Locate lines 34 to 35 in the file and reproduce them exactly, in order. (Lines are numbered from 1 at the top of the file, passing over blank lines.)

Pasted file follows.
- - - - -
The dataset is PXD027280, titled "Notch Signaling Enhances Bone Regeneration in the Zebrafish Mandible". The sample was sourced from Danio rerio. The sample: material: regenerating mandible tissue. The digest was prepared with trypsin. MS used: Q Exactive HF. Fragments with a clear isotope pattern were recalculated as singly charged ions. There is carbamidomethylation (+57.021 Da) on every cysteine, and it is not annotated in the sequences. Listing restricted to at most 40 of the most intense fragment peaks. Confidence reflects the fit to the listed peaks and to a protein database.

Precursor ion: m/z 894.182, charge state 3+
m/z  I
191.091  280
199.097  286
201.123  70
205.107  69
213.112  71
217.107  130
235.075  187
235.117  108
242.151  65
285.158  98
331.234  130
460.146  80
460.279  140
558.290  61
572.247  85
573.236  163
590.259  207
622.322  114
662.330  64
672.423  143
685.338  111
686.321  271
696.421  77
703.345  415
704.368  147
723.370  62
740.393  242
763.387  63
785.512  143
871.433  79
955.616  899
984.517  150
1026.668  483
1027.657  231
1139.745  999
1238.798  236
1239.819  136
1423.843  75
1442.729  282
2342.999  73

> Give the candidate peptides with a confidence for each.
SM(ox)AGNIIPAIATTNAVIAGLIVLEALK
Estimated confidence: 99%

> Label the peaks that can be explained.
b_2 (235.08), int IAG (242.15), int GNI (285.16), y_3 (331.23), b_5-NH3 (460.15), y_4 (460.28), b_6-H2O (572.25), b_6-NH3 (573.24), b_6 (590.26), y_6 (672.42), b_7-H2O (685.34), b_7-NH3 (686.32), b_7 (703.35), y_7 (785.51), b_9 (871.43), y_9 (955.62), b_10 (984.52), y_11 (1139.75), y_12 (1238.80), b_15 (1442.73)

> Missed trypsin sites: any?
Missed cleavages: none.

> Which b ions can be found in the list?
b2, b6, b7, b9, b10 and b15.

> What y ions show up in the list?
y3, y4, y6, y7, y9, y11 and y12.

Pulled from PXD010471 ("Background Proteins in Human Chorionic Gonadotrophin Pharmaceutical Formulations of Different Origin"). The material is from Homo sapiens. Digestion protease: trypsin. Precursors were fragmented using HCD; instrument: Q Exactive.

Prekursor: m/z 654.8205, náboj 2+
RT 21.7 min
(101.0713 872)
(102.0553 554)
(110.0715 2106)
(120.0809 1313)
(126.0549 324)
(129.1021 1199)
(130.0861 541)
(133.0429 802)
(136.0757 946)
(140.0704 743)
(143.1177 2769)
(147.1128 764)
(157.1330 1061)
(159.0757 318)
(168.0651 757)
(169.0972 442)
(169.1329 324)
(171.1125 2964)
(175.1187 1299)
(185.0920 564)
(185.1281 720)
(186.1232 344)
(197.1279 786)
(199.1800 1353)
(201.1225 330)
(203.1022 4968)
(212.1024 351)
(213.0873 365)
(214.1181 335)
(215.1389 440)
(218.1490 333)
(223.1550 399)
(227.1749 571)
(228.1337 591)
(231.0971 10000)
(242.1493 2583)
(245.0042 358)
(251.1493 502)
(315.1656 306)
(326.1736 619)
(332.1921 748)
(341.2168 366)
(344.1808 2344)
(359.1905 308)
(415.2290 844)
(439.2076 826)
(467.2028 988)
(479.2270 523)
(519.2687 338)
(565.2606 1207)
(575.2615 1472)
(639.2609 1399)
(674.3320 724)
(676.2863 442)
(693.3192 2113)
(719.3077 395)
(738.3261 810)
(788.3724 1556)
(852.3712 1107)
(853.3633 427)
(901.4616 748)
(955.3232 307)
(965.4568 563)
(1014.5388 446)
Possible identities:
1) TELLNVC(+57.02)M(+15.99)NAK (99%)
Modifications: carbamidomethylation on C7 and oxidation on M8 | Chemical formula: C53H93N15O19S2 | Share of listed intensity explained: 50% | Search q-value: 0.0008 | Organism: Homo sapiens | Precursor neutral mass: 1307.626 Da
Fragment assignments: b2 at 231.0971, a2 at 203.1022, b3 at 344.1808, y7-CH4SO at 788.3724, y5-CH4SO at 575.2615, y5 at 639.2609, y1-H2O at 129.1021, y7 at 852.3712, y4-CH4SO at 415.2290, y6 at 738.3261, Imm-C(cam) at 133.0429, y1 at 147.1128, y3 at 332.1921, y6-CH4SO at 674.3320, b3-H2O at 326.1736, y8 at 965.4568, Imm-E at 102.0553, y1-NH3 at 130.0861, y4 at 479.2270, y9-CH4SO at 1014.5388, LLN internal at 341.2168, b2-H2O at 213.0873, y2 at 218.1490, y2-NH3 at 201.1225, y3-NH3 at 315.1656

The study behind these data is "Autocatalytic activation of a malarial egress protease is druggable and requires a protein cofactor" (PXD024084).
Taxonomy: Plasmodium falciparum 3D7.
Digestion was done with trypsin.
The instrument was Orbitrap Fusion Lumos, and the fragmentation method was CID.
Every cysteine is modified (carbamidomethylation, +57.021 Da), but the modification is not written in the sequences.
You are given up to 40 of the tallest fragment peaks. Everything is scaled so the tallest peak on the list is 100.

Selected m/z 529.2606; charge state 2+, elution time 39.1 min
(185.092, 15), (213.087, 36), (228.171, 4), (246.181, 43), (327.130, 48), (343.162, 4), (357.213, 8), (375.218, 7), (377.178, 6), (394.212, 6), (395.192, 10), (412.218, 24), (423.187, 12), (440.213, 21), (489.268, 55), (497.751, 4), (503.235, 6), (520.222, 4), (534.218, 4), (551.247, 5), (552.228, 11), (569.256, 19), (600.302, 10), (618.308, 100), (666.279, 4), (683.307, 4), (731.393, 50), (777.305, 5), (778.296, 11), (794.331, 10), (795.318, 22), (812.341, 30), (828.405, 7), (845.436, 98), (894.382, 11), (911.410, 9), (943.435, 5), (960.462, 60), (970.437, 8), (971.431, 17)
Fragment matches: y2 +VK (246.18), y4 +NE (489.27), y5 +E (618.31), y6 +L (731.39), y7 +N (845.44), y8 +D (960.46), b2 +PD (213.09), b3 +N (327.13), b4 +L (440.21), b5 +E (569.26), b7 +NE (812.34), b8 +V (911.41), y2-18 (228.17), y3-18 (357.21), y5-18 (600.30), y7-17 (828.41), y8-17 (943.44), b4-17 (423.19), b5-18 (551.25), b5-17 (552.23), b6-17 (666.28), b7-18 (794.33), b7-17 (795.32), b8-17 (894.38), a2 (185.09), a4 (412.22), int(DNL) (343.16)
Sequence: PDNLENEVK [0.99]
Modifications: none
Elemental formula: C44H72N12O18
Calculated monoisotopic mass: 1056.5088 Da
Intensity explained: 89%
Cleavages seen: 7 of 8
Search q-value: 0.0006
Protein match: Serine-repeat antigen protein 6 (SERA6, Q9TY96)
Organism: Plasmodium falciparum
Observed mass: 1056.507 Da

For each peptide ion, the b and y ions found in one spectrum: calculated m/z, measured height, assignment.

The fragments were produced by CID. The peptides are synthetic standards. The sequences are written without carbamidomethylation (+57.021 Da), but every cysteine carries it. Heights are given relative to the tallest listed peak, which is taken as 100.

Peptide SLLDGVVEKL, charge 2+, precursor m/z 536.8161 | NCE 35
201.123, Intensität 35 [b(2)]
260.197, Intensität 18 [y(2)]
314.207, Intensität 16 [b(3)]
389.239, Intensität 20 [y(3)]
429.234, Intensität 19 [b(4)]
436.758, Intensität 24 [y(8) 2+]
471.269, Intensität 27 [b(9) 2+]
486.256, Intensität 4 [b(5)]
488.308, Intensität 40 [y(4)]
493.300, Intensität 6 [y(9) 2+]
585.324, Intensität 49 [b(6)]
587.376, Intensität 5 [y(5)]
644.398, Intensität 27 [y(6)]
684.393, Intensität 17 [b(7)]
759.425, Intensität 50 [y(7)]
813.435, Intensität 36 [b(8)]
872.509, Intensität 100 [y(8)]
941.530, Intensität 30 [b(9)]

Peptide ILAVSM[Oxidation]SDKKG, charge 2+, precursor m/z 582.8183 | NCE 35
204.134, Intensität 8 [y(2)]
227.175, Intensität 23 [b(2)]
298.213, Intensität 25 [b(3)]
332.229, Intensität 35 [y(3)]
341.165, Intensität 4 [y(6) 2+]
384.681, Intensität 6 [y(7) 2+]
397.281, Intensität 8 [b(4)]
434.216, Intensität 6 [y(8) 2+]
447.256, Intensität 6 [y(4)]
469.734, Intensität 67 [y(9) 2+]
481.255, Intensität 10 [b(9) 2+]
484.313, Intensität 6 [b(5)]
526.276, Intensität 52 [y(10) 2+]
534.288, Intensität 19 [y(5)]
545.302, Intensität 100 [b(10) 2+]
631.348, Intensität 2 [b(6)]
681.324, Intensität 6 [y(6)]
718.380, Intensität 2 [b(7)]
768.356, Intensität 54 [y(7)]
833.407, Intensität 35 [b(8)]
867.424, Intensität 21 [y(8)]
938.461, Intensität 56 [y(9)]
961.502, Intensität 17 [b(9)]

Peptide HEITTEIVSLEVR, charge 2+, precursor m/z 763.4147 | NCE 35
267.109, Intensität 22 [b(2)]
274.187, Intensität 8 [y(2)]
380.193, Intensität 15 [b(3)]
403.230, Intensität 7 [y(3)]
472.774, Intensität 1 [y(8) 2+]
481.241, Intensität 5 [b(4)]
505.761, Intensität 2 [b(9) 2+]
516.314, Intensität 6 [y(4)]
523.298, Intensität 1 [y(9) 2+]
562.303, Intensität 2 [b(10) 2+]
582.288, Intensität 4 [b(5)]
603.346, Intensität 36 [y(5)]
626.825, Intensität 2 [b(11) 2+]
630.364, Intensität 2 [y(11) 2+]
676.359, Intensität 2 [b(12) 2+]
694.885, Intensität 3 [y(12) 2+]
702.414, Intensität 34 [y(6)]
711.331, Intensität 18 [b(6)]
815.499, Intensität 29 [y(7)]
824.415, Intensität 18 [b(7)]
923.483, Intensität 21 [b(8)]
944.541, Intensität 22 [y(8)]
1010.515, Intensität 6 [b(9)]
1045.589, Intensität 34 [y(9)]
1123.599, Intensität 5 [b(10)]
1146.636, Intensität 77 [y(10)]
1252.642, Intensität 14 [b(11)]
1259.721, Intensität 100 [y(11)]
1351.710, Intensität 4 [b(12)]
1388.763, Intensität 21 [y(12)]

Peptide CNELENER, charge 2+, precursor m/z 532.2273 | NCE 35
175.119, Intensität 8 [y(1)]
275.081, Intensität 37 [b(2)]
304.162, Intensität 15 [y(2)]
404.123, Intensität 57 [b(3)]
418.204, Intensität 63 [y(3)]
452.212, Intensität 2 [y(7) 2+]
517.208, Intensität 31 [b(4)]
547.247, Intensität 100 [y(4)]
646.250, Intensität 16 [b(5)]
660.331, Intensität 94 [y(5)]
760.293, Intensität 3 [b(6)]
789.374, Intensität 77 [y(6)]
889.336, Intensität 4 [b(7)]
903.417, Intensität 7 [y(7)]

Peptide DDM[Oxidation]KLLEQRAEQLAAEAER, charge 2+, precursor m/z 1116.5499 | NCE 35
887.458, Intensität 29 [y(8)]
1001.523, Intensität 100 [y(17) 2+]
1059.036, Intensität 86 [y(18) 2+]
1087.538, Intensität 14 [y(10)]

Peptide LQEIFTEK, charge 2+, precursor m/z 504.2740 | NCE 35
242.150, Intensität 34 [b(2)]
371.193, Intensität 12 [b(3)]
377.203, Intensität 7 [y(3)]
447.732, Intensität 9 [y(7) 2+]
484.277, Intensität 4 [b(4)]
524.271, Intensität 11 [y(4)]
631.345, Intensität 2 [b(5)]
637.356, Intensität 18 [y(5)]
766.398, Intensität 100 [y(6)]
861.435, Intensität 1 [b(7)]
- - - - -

955.616  899
984.517  150